And it gets worse. Those same IT security pros says they are not spending enough time on the things that most concern them, but instead are tasked with “measuring risk (35%), managing compliance with industry and regulatory requirements (32%), and troubleshooting security vulnerabilities in internally developed applications (27%).”

The survey indicated the gap between concerns and day-to-day actions is growing, and respondents said they were fearful that they are losing the war against cyber crime


Henry Sapiecha


Bank joins Interpol cyber-crime fighting centre

Barclays Bank is the first bank to have an analyst working alongside cyber-crime experts at Interpol’s research and development facility.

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Barclays is to become the first bank to have a cybercrime analyst working full-time alongside police at Interpol’s Cyber Fusion Centre to improve information-sharing and response to imminent security threats

OPM data breach’s big question: What’s fingerprint data worth in future cyber attacks?

Federal agencies and the intelligence community will form a working group to examine how fingerprint data can be used in future attacks.

Interpol’s centre in Singapore allows law enforcement, the private sector, and academia to work together, sharing threat information and developing responses.

The Barclays cybercrime analyst will join other experts from Cyber Defense Institute, Kaspersky Lab, LAC, NEC, SECOM, Trend Micro, the University of South Australia, and the University of Waikato in New Zealand who are already based at the Interpol Global Complex for Innovation (IGCI).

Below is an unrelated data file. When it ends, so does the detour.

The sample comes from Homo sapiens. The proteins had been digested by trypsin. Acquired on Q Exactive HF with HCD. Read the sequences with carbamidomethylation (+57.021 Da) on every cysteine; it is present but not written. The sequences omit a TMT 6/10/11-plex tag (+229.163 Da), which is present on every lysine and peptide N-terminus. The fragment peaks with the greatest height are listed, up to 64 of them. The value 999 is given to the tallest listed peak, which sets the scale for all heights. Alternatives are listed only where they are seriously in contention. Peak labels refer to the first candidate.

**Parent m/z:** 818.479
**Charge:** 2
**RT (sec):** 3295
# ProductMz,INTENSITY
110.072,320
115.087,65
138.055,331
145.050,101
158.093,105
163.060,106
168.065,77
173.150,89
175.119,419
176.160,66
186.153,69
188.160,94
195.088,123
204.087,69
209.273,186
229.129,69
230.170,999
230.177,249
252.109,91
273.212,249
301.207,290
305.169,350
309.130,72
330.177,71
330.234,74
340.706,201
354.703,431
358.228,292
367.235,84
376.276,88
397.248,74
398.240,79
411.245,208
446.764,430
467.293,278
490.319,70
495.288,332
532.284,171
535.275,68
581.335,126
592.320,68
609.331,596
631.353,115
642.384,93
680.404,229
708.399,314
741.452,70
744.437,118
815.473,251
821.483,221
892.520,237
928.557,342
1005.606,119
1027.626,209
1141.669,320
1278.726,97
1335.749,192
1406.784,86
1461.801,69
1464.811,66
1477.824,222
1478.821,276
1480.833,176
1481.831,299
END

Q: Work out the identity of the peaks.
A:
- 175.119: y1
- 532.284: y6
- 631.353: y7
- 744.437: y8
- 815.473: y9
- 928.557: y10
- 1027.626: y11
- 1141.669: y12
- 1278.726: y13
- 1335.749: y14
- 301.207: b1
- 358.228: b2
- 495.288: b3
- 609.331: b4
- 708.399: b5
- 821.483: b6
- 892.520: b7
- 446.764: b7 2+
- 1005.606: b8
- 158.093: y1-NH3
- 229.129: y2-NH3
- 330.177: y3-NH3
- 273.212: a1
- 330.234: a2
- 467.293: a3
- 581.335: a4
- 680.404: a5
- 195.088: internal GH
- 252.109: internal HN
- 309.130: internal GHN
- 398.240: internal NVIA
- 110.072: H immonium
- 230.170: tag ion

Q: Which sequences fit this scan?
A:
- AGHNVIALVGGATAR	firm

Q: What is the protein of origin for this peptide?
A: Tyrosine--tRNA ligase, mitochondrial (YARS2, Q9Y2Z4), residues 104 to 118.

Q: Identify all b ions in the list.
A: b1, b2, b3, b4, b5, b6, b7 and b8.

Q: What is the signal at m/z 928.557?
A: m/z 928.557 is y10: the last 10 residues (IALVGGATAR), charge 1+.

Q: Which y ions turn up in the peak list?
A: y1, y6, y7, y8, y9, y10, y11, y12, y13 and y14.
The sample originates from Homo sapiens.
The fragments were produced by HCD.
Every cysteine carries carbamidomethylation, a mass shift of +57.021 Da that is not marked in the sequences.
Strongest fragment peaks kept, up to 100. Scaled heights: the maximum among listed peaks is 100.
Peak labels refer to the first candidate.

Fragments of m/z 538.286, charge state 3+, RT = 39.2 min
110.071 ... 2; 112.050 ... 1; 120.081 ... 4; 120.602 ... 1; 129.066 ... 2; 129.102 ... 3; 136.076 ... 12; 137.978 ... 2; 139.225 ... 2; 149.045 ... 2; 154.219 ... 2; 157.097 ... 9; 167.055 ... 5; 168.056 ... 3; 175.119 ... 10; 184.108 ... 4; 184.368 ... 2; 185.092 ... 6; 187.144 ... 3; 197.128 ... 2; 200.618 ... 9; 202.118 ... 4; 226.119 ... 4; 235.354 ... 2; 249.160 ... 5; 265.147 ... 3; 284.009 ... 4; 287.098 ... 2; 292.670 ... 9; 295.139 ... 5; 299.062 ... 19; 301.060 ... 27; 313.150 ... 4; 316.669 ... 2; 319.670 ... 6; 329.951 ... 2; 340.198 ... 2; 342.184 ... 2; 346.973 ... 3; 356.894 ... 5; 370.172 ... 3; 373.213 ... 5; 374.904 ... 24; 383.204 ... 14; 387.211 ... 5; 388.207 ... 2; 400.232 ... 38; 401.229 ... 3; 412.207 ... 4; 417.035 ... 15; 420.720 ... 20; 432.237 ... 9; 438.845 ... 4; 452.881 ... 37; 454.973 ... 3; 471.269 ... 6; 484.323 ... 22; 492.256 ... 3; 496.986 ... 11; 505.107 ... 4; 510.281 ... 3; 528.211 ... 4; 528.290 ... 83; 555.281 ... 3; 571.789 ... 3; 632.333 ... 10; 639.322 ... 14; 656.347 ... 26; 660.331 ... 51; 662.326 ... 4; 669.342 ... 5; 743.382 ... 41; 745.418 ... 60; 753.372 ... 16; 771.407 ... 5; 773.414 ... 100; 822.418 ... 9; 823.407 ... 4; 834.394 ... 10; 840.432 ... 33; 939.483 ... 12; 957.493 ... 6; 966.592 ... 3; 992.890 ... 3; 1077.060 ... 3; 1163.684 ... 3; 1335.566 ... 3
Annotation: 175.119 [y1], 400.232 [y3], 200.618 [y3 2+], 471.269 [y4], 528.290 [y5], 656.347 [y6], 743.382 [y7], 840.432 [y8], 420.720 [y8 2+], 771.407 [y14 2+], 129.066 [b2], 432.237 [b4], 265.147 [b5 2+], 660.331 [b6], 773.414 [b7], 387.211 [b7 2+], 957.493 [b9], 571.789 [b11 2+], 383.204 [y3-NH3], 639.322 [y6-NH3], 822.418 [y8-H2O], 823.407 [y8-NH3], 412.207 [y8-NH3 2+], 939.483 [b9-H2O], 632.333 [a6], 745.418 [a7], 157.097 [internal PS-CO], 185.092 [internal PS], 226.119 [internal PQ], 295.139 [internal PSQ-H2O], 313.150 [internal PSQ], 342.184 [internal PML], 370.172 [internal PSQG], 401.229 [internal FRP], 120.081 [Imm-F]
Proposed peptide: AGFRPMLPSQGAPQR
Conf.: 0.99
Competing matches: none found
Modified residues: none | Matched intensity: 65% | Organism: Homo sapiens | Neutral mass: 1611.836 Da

“The scale and complexity of today’s cyberthreat landscape means cooperation across all sectors is vital,” said Noboru Nakatani, the IGCI’s executive director.

Interpol said its agreement with Barclays will broaden joint efforts in cybersecurity through intelligence sharing, training, and awareness about cyber threats mitigation, and providing recommendations for public and private institutions on strengthening their cyber-resilience.

Barclay’s Group Chief Information Security Officer Troels Oerting said: “Preventing cybercrime and keeping our citizens safe from being victims of crime in cyberspace is a global task and cannot be done without the involvement of Interpol.”

Banks are among the businesses most commonly targeted by cyber criminals. Last month HSBC said it had defended itself against a major DDoS (Distributed Denial of Service) attack and was working closely with law enforcement authorities to pursue the criminals responsible.


Henry Sapiecha


Hacker claims to be selling millions of Twitter account details

The hacker has links to the MySpace, LinkedIn, & Tumblr “mega breaches.”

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A hacker, who has links to the recent MySpace, LinkedIn, and Tumblr data breaches, is claiming another major tech scalp — this time, it’s said to be millions of Twitter accounts.

A Russian seller, who goes by the name Tessa88, claimed in an encrypted chat on Tuesday to have obtained the database, which includes email addresses (and sometimes two per person), usernames, and plain-text passwords.

Tessa88 is selling the cache for 10 bitcoins, or about $5,820 at the time of writing.